Dances at a Gallery

Dana Tai Soon Burgess is the National Portrait Gallery’s first choreographer in residence.

burgess
Dana Tai Soon Burgess Dance Company in Confluence. Photo by Jeff Malet, Courtesy DTSBDC.

If you visited the “Eye Pop: The Celebrity Gaze” exhibit at the Smithsonian’s National Portrait Gallery in Washington, DC, you probably noticed photographer CYJO’s portrait of choreographer Dana Tai Soon Burgess. It’s a lovely image, but it doesn’t show his work in motion. That will change. Earlier this year, the Smithsonian named Burgess its first choreographer in residence. Over the coming three years Burgess will create new works inspired by and in collaboration with the museum’s exhibitions, and participate in public discussions and open rehearsals about dance, art and portraiture.

For National Portrait Gallery associate curator Dorothy Moss, the objective of incorporating dance and other performance arts is to bring new audiences into the museum and catch visitors off-guard. “They come to visit, and find motion and music and all sorts of lively action in the museum,” she says. The Smithsonian is one of many museums exploring live performances. “These are not spontaneous performances,” says Moss. “They are put together the same way an exhibit is,” with intensive research and collaborative partnerships. “The intellectual framework must be there to ensure that the art and performance fits with our mission.”

This is not Burgess’ first foray into the museum and gallery world. The son of two artists, he grew up amid galleries in Santa Fe, New Mexico, and has previously worked in conjunction with the National Portrait Gallery and the Smithsonian’s American Art Museum. “What’s interesting about portraiture is that there is the subject, the portrait, and then there’s the psychology of the portrait itself,” says Burgess. “And that psychology relates really well to the world of dance because it allows the inner terrain to be explored through movement.”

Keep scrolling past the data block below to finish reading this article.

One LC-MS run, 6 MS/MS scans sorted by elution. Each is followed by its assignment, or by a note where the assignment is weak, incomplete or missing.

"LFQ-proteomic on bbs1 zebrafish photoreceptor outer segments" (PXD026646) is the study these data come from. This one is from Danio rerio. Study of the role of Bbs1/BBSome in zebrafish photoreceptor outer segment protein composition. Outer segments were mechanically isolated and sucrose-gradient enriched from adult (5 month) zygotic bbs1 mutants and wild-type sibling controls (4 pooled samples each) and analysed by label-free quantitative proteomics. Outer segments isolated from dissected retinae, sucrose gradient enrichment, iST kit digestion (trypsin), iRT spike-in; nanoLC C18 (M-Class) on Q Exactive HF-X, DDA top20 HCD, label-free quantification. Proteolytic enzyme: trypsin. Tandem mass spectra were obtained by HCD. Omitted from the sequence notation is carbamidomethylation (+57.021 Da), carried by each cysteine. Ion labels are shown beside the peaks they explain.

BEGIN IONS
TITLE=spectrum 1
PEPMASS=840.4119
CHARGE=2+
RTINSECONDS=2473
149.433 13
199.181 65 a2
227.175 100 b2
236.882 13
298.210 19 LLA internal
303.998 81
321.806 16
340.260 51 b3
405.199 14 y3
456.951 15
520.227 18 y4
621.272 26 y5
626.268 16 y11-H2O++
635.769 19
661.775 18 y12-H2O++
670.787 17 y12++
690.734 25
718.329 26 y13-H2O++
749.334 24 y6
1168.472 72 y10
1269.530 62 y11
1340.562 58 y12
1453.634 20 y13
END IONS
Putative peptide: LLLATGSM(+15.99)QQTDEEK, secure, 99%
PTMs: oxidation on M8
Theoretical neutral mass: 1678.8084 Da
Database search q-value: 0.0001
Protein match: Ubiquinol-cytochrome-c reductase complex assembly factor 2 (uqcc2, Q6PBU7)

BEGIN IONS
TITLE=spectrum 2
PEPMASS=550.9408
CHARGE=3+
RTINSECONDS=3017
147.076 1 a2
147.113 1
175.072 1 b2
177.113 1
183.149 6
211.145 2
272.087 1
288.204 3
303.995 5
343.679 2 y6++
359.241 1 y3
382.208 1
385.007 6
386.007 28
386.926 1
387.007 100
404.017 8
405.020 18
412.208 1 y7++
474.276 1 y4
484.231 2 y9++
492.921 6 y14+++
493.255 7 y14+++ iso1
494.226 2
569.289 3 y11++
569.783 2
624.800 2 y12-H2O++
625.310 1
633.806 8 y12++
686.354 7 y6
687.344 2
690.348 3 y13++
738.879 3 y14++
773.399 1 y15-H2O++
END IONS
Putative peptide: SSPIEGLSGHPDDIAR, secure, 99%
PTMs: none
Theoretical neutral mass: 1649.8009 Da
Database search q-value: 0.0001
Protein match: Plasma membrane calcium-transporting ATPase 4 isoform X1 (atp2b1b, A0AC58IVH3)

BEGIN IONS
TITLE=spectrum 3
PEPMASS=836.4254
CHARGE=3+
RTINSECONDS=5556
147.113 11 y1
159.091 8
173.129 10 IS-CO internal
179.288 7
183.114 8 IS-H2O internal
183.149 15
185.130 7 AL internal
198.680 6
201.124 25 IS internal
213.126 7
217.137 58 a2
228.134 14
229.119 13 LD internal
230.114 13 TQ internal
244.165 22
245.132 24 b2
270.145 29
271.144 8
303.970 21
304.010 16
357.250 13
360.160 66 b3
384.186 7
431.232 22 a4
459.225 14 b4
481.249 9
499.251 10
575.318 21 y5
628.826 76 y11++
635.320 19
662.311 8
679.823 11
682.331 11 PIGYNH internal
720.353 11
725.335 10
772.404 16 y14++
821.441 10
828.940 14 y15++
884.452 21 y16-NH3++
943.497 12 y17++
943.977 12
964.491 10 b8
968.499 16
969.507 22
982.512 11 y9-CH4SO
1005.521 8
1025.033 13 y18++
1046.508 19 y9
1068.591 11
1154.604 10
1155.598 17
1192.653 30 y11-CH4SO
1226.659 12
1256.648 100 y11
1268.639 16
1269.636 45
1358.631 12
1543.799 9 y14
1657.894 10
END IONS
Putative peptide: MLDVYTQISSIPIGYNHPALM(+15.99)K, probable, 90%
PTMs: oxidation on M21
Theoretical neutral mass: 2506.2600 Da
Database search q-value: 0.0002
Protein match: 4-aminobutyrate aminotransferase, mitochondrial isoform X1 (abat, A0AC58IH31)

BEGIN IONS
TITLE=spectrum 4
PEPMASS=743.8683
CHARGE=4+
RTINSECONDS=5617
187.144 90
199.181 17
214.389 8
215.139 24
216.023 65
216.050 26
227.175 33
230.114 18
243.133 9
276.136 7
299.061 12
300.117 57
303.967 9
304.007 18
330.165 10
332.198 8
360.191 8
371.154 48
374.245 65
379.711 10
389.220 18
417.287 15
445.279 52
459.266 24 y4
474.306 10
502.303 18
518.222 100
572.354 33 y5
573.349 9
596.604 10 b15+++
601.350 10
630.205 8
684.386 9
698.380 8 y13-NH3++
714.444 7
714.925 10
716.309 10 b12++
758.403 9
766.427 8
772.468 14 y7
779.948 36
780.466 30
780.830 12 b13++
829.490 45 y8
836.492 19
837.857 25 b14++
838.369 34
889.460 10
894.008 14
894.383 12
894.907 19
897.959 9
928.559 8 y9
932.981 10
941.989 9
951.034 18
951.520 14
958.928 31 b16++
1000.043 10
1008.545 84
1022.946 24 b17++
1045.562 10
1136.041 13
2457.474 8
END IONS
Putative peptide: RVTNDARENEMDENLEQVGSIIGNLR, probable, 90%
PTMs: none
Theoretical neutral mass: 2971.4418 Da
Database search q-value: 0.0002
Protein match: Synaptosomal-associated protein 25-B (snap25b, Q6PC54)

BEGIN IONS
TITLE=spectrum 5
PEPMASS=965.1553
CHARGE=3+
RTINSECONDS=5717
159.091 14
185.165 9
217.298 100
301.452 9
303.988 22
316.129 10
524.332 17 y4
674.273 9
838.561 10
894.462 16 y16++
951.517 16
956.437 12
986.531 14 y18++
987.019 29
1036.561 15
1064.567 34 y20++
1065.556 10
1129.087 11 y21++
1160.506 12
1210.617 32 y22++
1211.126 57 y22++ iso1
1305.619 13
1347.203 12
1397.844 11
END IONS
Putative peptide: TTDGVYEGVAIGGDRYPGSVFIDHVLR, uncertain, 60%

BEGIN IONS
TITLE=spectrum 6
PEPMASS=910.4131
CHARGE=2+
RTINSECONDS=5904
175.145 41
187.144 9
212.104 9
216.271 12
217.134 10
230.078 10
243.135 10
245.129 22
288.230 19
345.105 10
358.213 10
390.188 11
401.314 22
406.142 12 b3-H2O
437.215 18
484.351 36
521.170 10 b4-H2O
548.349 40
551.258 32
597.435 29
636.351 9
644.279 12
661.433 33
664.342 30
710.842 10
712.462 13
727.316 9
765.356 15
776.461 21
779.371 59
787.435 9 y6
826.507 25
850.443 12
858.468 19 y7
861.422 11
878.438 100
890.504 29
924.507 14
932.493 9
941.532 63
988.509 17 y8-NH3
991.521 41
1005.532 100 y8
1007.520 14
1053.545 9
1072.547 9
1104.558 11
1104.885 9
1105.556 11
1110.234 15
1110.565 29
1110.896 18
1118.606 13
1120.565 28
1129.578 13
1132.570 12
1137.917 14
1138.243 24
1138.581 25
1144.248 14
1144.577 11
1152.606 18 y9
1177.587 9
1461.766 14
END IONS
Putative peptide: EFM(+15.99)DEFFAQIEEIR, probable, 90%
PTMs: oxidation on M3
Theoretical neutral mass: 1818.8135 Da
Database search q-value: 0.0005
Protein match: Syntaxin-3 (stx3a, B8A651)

The first of Burgess’ new museum collaborations takes place in October in the museum’s Robert and Arlene Kogod Courtyard, a soaring space with a glass ceiling. Drawing from works in the triennial Outwin Boochever Portrait Competition, Burgess will explore identities and personal stories through modern dance. The images he chose all feature youths and young adults as subjects. “One of the main themes of the exhibit is the question of what’s facing our young people today—gender, finding a sense of place, immigration, cultural identities, questions that are at the forefront of our American dialogue right now.”

Burgess and his 10 company dancers will also rehearse in the galleries of the Outwin exhibit, where patrons can observe and ask questions when the performers go on breaks. “Rehearsing right in front of the portraits is so inspiring. If there is a question or the dancers need to examine a posture or observe how people are responding, it’s right there.” 

Leave a Comment